2005. Despite Blair’s falling approval ratings and the Lib Dems nibbling away at their support over Iraq, Labour won the general election. In fact, it was never seriously in doubt. The Tories seemed unable to break through at all; Labour and the greater Left seemed to have cornered the national debate. People began asking if the Conservatives could win a majority ever again.
2015. The Conservatives have just won that election no one thought, right up to polling day itself, it could. Osborne, at last free of those pesky Liberal Democrats, announces an emergency budget, essentially a replacement budget for the one put out only a few months ago – again, in order to put out his vision, free of Clegg and Alexander.
As a result, we all find ourselves in a place that is eerily like the precise inverse of a decade hence, a sort of mirror image of 2005, with left and right juxtapositioned. The centre-left comeback to Osborne’s budget was weak and full of unfortunate contradictions. It was a war on the poor they said, but at the same time, a lot of it was nicked from Labour. So does that mean the Left now want to try and rebrand Miliband as some sort of crypto-Tory?
The rise in minimum wage coupled with the removal of tax credits has tied them in knots so definitely, several commentary pieces had me laughing out loud. They can’t bash raising the minimum wage being put up, obviously, so they go after the tax credits cut. Only that effectively requires them to argue in favour of the taxpayer supplementing large corporations, allowing them to underpay their staff, meaning that the difference is taken out of the NHS and schools.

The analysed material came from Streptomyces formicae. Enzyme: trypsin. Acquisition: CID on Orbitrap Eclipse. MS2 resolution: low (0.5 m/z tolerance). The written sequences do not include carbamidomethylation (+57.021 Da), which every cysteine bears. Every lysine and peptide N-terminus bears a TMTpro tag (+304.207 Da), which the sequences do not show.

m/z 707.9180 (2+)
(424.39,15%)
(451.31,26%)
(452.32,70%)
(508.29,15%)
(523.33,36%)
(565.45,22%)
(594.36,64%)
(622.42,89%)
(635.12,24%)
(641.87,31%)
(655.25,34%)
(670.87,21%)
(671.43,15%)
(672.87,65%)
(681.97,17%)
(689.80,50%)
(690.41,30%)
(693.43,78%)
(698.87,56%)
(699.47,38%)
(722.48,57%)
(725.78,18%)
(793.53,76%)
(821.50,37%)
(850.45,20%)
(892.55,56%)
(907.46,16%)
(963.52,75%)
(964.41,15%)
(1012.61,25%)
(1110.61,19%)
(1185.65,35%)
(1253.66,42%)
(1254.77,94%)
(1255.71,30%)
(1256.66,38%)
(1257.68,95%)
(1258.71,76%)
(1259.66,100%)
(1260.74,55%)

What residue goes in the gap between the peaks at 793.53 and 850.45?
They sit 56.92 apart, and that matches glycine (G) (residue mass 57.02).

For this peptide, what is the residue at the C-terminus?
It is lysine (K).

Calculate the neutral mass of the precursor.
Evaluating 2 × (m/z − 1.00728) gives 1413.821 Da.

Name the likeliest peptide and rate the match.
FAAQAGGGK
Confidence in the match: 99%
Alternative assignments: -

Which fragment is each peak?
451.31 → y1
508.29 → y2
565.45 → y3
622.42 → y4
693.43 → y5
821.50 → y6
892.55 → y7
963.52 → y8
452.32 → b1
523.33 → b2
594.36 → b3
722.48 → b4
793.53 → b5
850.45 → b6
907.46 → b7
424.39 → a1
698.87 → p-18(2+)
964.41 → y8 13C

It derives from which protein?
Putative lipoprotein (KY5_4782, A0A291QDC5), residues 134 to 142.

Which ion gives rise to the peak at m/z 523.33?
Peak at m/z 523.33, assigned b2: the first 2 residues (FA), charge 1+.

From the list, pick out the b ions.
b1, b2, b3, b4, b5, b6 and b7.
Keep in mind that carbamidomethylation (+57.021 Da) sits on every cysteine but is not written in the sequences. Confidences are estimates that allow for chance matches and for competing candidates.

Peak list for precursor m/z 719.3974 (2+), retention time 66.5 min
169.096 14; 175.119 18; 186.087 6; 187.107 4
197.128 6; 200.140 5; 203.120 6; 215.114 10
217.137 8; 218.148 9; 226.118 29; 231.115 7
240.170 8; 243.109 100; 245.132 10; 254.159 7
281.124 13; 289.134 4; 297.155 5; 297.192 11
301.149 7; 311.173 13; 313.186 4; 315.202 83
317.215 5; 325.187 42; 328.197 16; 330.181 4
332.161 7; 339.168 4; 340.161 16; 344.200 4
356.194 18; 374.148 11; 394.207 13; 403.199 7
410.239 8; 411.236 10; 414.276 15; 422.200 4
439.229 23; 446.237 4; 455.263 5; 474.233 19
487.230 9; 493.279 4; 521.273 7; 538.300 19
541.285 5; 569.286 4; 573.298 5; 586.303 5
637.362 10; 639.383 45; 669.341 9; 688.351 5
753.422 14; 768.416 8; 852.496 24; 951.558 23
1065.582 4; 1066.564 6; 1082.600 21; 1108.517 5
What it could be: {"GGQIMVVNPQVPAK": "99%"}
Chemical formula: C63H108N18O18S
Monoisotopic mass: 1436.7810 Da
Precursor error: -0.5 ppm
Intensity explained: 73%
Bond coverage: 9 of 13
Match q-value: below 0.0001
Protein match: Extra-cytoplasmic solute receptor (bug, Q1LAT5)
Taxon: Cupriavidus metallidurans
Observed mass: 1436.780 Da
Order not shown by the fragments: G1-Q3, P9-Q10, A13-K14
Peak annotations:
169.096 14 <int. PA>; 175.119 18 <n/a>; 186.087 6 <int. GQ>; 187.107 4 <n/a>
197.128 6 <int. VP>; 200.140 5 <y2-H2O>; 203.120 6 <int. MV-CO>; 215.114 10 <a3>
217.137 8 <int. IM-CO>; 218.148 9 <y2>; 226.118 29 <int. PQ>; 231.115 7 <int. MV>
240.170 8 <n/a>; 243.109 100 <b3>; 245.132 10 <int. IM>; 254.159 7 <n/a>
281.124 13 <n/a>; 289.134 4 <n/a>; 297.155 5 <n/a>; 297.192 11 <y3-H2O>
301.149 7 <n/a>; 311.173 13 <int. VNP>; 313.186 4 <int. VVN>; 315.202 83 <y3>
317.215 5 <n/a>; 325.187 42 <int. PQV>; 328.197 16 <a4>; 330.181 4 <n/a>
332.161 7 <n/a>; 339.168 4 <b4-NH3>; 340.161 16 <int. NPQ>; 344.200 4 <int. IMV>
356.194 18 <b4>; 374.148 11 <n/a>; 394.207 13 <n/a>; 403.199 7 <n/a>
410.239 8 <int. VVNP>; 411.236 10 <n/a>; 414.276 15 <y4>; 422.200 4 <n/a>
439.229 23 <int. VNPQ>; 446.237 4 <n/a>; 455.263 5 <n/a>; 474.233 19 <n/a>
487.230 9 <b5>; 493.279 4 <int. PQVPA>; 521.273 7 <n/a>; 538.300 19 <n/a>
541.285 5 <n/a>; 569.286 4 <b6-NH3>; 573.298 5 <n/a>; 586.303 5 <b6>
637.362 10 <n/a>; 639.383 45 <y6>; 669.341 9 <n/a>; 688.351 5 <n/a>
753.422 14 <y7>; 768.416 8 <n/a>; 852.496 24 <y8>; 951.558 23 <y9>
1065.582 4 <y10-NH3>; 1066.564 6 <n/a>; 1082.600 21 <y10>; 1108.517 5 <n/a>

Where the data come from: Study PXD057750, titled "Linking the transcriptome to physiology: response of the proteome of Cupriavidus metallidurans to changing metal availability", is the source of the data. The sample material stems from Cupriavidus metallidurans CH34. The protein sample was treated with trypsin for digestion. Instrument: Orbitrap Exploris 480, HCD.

Don’t get me wrong: Osborne’s emergency budget was unashamedly of the Right, and as such should have been ripe for criticism for a Left truly on its game. However, the centre-left, its politicians and its commentators, seem to be at a low not seen since, well possibly ever. They are caught between agreeing with the Tories on everything, only with added, needless caveats (“A lowering of the benefits ceiling to £23k is deeply wrong. It should be £23.5, surely”), or indulging in Seamus Milne style far-left nonsense. Neither will get Labour, or indeed any centre-left party, back into power in Britain.
In fact, this emergency budget needs to act as a wake up call to the centre-left in this country. If the comeback to Osborne let off the leash on steroids is, “You nicked the best bits from Ed Miliband”, what would the Tories have to announce for the Left to be able to mount an effective rebuttal? A total dismantling of the NHS (I can imagine it now: “I know we said that’s what the Tories were doing a few years back and it turned out to be crap, but this time we really, really mean it!”)? Flat PAYE income tax? Seriously, I’d still put my money on Osborne coming out looking okay the way things are going.